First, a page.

Everyone seems to have a "Weirdest foods" list out there-but here at Echinoblog we offer you only the STRANGEST sampling of bizarre marine invertebrates cuisine! forget insects, snails or shrimp!
Some of the edible (?) metazoans below are usually only noticed by marine biologists, zoologists and the well-studied biologist!
What better application of knowing the strangest of marine invertebrate phyla can there be than to recognize it on your plate? Its scientific name disguised by colorful cultural argot or perhaps in a different language?
1. SEA SQUIRTS! (probably genus Pyura?). The Korean name for sea squirts as food is: meongge (although there are several more)
Sea squirts are a kind of tunicate, which are in turn members of the phylum Chordata (the group humans and other vertebrates belong to) and when alive they look like this:
|Image by Richard Ling|
Images of sea squirts eaten in Korea. Image by scbrianchan
|image by scbrianchan|
when cooked and prepared it looks like this
|image by seoxcookie|
|Image by toughkidcst|
|Image by Food Fetishist|
2. ECHIURAN WORMS! aka "fat inkeeper worm" aka "penis fish" aka gaebul (genus Urechis)
Most people have never heard of this phylum of worms. Commonly known as "spoon worms"
One of the best studied examples is Urechis caupo, occurring on the North pacific coast -living in muddy burrows which serve as homes for many other commensals, including tiny shrimps and fishes.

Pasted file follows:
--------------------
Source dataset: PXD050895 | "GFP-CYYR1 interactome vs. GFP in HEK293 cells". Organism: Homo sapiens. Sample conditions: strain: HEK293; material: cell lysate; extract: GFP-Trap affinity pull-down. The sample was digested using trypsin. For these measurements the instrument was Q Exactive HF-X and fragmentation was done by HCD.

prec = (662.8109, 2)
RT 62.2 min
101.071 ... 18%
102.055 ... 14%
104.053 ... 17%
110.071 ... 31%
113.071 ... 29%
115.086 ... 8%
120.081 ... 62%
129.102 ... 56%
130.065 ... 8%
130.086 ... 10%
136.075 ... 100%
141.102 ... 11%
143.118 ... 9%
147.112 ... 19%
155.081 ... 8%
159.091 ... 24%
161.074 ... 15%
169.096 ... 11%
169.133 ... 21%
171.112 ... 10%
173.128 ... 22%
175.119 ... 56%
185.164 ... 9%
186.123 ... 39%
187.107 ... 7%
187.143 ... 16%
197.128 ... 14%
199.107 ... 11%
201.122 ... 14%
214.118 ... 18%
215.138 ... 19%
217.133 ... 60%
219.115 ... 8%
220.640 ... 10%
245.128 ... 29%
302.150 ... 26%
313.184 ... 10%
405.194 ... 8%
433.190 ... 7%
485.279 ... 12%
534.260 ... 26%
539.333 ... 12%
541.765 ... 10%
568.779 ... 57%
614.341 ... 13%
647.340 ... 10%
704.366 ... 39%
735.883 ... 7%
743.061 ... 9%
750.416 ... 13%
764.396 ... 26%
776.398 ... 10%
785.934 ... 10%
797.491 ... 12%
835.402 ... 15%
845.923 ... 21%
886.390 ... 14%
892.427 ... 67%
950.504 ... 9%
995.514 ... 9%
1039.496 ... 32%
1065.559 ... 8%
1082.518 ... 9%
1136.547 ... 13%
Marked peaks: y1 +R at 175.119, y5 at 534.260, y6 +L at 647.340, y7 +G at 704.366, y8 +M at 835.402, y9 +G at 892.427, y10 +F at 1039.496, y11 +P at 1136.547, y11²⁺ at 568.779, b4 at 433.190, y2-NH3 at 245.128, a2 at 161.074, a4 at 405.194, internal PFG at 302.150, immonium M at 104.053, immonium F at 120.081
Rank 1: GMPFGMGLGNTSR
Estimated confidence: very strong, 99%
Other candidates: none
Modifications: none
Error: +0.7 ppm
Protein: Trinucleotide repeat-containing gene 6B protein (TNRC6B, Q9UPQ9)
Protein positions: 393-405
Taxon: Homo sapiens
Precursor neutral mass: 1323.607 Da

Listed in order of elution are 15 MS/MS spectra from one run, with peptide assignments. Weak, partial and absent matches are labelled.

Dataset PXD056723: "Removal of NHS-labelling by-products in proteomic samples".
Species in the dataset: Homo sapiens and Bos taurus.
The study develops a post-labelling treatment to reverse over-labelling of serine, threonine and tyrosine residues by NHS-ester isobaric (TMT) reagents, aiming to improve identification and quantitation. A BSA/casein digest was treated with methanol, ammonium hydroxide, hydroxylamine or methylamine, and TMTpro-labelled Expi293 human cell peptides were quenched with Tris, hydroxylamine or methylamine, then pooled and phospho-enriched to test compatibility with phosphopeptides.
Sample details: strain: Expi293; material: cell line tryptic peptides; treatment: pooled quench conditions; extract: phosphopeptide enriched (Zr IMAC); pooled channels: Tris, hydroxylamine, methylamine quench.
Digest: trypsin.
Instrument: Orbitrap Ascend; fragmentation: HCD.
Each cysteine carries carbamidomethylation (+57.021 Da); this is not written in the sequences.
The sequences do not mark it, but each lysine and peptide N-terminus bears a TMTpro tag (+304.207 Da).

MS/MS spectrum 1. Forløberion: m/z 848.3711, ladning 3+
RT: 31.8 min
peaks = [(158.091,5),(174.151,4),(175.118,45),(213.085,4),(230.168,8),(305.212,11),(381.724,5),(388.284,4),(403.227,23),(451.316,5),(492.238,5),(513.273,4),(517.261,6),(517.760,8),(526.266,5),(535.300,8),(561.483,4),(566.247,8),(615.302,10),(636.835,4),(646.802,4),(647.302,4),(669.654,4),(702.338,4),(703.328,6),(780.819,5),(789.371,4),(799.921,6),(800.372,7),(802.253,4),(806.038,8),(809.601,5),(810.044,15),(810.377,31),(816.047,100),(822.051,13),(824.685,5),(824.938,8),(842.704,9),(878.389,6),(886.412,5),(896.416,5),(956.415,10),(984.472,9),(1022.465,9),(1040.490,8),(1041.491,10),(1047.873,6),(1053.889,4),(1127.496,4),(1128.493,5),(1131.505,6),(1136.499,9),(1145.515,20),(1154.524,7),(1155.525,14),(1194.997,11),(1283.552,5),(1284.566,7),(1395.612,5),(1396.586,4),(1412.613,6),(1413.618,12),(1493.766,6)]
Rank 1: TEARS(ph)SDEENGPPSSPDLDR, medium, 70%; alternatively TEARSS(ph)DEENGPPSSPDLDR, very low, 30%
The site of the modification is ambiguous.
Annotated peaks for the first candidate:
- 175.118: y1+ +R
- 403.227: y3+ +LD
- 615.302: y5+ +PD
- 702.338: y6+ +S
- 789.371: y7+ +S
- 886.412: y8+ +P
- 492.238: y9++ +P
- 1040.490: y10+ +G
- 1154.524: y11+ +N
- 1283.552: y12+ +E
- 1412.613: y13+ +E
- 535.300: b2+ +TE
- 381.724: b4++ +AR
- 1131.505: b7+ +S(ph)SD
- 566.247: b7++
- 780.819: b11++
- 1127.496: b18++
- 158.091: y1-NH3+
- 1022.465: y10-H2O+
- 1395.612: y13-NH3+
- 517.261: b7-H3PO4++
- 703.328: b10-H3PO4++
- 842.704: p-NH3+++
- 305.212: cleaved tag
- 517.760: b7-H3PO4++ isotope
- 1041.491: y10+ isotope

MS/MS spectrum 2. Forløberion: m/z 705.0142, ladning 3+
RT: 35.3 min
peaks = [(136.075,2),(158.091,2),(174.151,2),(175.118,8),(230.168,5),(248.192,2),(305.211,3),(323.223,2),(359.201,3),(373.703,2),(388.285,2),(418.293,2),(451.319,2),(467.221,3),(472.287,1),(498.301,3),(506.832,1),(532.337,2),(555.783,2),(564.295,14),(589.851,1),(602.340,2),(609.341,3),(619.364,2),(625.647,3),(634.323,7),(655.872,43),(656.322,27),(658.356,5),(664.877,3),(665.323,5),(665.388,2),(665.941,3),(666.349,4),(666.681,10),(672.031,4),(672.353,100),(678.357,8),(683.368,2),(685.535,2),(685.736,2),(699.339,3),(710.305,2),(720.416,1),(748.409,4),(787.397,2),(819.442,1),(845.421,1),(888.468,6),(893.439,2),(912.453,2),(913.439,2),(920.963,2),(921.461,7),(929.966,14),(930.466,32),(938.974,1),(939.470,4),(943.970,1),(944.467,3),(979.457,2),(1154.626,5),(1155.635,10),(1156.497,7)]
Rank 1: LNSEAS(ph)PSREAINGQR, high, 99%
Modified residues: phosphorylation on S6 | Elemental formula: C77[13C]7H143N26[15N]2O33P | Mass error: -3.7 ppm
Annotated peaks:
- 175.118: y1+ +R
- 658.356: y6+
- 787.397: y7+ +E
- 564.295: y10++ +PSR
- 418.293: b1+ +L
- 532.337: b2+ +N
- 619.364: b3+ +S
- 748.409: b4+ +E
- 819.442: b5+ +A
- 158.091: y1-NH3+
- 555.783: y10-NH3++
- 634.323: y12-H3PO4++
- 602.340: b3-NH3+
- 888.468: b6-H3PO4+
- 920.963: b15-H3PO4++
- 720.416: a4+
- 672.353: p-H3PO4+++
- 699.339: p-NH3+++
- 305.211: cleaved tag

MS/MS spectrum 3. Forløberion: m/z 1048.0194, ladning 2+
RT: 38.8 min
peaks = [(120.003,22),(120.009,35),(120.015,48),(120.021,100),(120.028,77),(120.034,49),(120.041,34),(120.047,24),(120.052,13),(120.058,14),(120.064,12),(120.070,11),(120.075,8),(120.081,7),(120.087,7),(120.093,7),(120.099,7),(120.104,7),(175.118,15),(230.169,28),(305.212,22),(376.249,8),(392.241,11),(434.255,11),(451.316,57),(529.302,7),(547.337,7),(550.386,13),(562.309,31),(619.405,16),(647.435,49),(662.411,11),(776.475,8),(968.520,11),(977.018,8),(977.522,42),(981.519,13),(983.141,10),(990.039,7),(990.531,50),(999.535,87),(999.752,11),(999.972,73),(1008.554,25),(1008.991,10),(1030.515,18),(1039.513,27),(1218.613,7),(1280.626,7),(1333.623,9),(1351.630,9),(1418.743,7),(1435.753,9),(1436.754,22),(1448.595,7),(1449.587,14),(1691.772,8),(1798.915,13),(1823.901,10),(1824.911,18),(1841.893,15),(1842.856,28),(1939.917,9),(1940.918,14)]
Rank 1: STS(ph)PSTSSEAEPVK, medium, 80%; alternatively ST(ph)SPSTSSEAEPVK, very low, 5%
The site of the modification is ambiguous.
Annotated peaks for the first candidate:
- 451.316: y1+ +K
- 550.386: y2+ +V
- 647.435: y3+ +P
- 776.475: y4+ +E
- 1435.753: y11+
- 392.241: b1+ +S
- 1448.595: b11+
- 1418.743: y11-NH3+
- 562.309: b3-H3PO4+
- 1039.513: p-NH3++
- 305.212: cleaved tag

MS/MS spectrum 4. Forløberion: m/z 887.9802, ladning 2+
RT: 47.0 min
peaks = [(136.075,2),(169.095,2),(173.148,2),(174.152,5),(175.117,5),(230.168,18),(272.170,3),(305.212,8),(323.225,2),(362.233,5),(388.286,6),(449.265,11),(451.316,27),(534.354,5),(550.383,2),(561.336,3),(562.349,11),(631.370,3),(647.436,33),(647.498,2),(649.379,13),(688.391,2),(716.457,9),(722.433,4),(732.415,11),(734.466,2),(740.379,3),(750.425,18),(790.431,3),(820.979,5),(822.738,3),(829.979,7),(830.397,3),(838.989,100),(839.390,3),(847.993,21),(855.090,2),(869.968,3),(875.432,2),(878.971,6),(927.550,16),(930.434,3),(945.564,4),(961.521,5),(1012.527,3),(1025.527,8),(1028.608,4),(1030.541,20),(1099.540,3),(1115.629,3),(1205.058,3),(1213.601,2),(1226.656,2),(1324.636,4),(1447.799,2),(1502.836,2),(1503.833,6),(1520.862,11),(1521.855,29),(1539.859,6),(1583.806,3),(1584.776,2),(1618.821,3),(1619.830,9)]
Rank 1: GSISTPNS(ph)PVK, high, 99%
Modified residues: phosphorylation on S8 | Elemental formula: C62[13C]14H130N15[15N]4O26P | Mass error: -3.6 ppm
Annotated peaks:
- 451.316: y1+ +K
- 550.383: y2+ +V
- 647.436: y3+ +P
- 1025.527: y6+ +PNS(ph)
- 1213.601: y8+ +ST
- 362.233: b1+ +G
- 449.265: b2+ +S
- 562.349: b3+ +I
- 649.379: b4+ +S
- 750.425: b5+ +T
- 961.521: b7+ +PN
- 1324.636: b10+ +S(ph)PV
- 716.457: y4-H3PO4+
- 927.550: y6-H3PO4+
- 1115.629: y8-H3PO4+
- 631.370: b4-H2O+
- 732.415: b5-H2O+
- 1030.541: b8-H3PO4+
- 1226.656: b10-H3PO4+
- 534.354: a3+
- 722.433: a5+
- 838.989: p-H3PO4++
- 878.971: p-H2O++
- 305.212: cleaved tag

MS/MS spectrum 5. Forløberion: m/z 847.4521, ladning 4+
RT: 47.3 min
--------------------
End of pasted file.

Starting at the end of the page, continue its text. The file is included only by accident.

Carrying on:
|Image by Peter_r|
the picture above? gaebul and mongae aka Echiuran and Sea squirt!!
3. INARTICULATE BRACHIOPOD (Lingula sp.)
Brachiopods are one of the oldest animals observed in the geological record, going as far back as 500 million years. In some cases-they appear relatively unchanged appearing very much as they do as fossils.
and now we eat them.
This gives you an idea of what they look like alive..living in a muddy habitat
|Image by Changhua Coast Conservation Action|
In one group, known as the "inarticulate" brachiopods, there is a big fleshy structure called the "peduncle" which emerges from the shell
Biologist Richard Fortey noted that they tasted like "straw' (quote is here).
Here is an image of brachiopods as sold in a food market in Makassar.
|Image by Arthur Anker|
|Image by Peter Roopnarine|
Huh. Brachiopod curry. NOT something I was expecting to write today!
So, first let me distinguish between the "starfish for show" pictures that one sees around like this versus apparently real accounts of people who eat the gonads of starfish as seen in the video below..
|Image by Robin G. Ewsing|